Archive | April 15, 2015













Christine Bongers

Woolshed Press/ Random House 2014

pbk, 328pp., RRP $18.99

9780857983763 (pbk)

9780857983770 (ebk)

For the three years since her mother’s death from cancer, Kat and her dad, Jimmy, have lived a very private life, keeping themselves and their business to themselves, fearing another intervention from the authorities which will split them apart again.  Each night Jimmy goes out to play gigs in Brisbane’s bars and clubs and then backs up with the early morning shift at a local bakery struggling to meet the mortgage on the house that his wife loved, but also leaving Kat home alone at just 14.  One night, Kat wakes up to find an intruder standing over her bed, his hand on her leg and it is only her blood-curdling scream and the arrival of the hated woman-next-door with a softball bat that prevents the attack going any further.

However, this event is just part of a traumatic experience for Kat as it is the catalyst for an unravelling of her life as she believes it to be with all the fervour, tunnel-vision perspective and sense of rightness that 14-year olds have.  Born from a real incident happening to the author’s daughter who was eventually able to get over her guilt and start exploring the what-ifs, this is an intriguing tale of revisit and reborn.  Kat has been shaped by her past and her interpretation of events and is trapped within it, and it is only when she is offered the choice of staying with her neighbour, whom she hates so much she will not even pass her house, or having a guard dog which she fears as a victim of a savage attack that she is forced to find an escape route from the cocoon she has spun around herself and Jimmy. It is not an easy journey and in travelling it she has to confront fears and situation that challenge her beliefs, which, while making her very vulnerable also make her stronger.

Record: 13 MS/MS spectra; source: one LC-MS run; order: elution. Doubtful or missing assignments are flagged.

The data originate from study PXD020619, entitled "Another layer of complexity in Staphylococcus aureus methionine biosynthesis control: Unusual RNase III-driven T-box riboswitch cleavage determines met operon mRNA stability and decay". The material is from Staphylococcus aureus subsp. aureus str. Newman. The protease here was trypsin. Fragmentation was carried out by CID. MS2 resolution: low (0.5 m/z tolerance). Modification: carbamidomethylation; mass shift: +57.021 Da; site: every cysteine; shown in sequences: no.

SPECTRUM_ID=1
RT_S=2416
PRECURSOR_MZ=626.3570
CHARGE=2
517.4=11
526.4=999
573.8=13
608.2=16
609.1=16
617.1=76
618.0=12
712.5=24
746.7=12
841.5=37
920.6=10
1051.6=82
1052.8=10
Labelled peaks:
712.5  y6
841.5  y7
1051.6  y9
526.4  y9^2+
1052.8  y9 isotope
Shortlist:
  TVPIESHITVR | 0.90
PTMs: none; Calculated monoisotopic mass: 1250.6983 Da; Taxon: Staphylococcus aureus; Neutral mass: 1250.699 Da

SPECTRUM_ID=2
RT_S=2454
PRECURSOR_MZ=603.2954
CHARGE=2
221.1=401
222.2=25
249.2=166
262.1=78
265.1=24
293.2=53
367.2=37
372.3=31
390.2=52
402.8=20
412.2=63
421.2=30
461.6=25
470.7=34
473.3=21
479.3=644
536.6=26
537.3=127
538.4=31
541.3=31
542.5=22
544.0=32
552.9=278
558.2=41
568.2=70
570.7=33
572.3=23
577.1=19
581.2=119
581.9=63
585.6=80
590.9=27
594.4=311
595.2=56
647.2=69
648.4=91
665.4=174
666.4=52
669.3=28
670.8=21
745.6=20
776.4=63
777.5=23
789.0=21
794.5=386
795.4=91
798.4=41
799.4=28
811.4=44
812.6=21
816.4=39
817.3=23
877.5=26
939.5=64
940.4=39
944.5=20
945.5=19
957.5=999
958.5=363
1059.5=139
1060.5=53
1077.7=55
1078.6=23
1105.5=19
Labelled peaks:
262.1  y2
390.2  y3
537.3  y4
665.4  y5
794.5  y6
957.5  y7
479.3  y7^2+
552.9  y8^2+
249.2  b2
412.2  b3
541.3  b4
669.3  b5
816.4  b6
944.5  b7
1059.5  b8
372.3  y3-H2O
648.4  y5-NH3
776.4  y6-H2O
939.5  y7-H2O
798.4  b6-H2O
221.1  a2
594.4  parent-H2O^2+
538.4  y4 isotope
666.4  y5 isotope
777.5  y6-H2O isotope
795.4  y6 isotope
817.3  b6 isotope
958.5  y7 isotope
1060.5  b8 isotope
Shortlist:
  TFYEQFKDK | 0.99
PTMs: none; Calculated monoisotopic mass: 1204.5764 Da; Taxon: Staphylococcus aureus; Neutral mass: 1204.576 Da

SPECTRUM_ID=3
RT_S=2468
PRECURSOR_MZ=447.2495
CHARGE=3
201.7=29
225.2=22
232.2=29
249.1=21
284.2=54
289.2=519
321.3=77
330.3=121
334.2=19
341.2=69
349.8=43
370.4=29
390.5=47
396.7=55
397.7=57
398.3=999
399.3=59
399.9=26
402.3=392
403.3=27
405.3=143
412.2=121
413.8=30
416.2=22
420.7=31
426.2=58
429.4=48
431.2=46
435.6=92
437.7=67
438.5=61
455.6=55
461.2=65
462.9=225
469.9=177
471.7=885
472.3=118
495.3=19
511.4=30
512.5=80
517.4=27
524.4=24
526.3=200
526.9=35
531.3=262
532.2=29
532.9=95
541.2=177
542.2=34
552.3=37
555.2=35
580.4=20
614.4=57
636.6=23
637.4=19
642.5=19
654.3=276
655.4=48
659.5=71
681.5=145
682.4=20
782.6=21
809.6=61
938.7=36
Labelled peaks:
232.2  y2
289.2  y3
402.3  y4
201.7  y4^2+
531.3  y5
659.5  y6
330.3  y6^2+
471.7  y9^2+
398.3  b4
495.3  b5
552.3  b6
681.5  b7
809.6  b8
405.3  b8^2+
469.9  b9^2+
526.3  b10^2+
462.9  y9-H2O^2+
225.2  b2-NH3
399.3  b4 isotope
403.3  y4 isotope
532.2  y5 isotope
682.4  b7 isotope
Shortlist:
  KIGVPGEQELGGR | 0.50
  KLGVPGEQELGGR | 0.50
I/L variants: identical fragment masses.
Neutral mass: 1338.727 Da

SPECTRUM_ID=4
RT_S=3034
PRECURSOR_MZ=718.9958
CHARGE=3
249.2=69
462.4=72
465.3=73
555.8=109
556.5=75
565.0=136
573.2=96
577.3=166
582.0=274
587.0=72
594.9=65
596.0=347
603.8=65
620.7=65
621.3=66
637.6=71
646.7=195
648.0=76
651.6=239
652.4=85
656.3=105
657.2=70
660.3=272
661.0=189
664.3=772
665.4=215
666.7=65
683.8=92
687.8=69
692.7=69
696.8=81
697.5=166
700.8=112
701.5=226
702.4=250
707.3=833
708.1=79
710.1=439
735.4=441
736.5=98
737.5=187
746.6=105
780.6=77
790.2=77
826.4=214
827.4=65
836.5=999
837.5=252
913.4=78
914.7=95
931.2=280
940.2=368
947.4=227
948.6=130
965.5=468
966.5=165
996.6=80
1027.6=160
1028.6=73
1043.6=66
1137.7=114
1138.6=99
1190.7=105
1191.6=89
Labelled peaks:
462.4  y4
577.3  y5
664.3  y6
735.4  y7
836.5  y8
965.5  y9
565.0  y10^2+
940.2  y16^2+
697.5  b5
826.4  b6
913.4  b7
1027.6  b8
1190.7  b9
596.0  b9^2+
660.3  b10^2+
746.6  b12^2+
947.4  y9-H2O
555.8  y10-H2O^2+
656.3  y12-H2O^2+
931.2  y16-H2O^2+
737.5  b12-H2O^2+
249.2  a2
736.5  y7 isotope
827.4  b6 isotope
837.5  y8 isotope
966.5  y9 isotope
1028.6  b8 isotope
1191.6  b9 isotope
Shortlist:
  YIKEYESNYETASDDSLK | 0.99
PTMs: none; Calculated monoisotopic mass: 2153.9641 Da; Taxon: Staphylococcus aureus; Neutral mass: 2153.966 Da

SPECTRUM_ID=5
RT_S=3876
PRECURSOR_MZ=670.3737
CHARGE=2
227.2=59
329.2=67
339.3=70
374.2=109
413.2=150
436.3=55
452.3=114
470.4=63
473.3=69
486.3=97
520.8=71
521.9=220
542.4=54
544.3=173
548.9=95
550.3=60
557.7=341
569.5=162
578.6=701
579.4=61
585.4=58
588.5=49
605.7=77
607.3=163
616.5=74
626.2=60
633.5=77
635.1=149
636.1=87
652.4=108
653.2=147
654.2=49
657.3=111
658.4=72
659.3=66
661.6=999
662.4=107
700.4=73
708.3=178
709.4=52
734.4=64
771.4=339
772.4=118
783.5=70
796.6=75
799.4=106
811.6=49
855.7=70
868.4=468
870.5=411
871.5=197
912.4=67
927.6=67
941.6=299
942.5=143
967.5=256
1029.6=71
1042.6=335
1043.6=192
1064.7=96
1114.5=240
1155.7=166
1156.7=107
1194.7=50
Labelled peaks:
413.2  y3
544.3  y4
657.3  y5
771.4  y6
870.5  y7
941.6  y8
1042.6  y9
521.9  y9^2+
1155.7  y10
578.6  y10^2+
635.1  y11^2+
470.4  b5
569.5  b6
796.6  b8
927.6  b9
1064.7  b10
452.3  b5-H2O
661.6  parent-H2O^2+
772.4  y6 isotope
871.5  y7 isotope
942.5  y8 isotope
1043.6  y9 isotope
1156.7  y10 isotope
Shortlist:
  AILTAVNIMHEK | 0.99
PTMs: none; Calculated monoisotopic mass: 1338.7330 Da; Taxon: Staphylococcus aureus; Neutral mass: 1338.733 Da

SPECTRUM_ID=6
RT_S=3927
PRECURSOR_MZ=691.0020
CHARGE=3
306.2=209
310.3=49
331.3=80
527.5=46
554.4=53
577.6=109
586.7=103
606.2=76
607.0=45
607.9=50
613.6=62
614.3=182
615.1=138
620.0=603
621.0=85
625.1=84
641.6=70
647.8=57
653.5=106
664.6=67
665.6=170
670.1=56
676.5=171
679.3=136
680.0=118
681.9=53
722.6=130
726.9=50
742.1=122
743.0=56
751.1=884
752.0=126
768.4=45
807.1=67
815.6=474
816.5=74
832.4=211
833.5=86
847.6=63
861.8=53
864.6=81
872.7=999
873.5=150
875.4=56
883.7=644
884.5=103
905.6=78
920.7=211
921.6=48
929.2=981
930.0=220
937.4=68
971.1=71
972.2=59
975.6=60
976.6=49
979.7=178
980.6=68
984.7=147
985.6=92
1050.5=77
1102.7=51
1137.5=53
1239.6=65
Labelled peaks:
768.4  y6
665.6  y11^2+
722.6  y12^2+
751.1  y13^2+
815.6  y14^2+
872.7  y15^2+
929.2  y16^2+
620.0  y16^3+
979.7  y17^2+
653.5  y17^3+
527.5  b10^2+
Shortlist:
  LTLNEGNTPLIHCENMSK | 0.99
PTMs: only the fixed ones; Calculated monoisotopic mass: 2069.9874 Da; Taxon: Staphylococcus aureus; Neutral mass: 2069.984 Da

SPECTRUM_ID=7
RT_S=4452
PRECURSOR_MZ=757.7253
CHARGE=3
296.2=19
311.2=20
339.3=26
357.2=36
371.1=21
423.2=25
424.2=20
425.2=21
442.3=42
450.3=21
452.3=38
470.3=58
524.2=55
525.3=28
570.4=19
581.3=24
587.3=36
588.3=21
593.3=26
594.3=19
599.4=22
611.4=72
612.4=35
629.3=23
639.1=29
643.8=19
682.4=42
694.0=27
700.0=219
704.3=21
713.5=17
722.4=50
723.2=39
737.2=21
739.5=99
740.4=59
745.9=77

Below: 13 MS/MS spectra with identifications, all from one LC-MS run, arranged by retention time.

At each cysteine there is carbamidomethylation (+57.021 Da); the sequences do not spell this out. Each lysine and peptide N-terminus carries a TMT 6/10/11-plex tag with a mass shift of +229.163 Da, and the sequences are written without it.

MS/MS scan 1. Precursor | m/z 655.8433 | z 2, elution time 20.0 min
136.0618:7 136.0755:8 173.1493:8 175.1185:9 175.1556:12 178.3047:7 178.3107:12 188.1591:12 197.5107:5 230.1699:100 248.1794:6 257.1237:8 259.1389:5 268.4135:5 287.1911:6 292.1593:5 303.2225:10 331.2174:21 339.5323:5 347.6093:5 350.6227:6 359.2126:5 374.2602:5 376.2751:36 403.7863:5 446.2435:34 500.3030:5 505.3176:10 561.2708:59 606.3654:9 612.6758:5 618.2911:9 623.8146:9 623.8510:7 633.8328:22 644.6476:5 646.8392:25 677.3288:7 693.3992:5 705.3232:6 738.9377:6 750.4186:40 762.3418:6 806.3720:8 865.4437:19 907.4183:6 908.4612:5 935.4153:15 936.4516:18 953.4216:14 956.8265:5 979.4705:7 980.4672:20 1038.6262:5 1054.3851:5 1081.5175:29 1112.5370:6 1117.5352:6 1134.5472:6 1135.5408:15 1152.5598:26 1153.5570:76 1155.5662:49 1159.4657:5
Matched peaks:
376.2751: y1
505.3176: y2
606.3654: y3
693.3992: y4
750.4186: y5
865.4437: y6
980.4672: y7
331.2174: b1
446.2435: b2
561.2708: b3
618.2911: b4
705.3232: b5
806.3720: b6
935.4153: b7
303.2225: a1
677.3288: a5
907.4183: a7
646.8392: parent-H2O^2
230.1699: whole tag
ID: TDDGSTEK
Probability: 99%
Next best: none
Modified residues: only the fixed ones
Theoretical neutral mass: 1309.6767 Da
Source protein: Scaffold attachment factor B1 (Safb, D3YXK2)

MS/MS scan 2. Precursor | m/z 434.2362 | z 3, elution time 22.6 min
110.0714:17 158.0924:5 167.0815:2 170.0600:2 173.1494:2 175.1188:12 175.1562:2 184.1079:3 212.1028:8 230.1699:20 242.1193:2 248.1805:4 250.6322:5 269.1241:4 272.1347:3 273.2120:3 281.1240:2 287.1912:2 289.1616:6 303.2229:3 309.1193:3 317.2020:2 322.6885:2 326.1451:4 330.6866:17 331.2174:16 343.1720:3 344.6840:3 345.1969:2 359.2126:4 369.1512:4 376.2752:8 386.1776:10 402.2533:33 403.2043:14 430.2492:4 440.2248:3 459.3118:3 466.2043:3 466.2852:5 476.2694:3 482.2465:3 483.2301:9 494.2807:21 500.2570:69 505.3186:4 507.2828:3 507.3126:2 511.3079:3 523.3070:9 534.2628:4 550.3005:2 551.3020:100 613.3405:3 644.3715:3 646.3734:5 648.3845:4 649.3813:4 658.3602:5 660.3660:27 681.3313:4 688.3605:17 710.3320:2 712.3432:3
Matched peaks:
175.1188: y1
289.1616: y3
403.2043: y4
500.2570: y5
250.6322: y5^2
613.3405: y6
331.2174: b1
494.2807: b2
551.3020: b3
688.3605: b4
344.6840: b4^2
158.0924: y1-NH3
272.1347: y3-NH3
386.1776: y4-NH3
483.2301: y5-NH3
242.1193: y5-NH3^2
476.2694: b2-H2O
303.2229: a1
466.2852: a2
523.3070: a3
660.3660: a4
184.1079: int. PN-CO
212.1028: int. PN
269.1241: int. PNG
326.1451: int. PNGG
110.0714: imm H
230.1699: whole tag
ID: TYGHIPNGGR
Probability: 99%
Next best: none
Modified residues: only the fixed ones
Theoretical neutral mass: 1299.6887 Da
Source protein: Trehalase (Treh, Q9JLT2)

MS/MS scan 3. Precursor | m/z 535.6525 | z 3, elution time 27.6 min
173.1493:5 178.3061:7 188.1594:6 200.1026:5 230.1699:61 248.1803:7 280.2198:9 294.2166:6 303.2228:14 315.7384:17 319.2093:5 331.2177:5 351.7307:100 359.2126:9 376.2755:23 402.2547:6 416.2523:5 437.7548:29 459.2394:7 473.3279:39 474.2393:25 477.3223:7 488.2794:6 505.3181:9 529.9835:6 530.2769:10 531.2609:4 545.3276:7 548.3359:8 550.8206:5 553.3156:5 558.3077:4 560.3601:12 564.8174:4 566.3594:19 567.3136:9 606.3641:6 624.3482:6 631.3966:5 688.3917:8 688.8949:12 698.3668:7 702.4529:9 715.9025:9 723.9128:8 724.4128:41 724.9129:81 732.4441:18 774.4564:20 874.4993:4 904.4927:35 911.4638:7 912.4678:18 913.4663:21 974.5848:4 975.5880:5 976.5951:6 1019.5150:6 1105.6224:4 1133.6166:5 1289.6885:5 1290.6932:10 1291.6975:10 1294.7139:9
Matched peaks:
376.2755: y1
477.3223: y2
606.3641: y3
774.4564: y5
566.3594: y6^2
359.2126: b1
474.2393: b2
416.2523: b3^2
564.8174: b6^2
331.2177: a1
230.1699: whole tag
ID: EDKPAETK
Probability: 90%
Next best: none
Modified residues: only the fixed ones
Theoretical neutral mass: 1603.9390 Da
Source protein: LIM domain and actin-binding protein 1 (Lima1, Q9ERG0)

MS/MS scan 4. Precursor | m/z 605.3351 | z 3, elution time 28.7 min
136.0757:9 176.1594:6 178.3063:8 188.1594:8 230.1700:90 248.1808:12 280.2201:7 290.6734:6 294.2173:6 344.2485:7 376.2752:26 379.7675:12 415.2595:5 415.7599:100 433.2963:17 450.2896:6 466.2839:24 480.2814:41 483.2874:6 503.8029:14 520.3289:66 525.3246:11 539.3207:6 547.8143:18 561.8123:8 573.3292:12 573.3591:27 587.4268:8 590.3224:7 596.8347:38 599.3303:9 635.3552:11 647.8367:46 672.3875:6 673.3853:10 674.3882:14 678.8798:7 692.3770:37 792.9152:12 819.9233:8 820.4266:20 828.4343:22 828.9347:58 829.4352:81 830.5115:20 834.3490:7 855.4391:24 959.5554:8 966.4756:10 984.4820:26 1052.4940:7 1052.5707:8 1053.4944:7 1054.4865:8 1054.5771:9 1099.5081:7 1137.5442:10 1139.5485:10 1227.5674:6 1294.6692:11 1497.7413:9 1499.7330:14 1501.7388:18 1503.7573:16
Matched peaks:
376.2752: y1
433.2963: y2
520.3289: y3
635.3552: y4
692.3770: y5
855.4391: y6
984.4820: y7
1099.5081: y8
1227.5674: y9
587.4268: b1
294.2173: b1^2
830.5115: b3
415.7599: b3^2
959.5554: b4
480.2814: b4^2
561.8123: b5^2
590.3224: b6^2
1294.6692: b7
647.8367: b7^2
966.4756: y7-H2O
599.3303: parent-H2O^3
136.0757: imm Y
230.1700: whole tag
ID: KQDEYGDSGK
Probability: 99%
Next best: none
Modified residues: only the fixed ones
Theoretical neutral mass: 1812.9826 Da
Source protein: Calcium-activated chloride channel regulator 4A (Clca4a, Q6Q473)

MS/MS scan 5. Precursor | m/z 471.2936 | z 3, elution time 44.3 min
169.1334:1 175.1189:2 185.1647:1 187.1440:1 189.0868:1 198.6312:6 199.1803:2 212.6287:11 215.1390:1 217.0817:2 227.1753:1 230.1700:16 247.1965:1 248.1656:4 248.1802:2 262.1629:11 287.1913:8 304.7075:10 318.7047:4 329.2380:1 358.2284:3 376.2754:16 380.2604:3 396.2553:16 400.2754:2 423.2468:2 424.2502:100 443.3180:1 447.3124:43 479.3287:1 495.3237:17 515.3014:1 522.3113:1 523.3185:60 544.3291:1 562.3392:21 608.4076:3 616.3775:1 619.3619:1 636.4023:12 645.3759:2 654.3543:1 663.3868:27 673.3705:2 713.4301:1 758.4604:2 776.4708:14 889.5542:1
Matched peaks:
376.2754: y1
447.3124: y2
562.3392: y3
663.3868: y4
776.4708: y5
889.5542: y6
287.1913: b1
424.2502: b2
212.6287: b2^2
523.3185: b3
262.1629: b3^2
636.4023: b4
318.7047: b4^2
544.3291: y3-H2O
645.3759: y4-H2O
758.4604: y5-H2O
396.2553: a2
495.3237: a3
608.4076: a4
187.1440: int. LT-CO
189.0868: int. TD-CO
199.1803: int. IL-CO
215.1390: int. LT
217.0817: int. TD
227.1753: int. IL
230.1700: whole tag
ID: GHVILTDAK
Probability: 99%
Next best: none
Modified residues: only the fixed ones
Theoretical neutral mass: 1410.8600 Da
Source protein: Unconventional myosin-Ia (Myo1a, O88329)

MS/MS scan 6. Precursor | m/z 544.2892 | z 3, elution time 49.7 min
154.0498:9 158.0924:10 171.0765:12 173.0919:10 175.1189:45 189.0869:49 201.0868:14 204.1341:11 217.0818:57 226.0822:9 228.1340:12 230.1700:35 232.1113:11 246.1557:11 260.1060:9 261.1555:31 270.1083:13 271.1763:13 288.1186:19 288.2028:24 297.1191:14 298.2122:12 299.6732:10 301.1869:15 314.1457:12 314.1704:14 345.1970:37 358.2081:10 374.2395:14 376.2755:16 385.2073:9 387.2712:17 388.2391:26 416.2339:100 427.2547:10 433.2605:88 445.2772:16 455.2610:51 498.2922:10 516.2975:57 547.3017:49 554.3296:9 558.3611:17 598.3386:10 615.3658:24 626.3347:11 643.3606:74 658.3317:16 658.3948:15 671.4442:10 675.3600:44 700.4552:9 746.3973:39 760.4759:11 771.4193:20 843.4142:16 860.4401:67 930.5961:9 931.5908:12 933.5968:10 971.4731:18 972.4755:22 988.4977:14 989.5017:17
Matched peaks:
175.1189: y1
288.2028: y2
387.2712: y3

Intruder is a story that will be adored by those on the transition between childhood and adolescence.  It has just enough suspense to keep turning the page, but not enough to terrify; its characters are diverse, realistic, memorable and recognisable and show that we all need a little bit of everyone to enrich our lives; and the plot, while very plausible, is not so close-to-home that the reader will fear being alone or turning the light off.  While I’m not a fan of one-size-fits-all, I acknowledge that this story would have great value as a small-group read, perhaps as a book club, where readers can discuss its layers, explore the what-ifs, and perhaps not only gain some insight into that typical tunnel-vision of the age group, but perhaps develop some safety strategies as well. Teaching notes are available.

Christine Bongers’ two previous titles – Dust and Henry Hoey Hobson – have both featured in the CBCA awards lists which gives an indication of the quality of her story-telling and ability to reach her target audience well. 

Please note that this is a book for senior primary/YA readers.  It has been included here because it is a CBCA shortlisted book for 2015.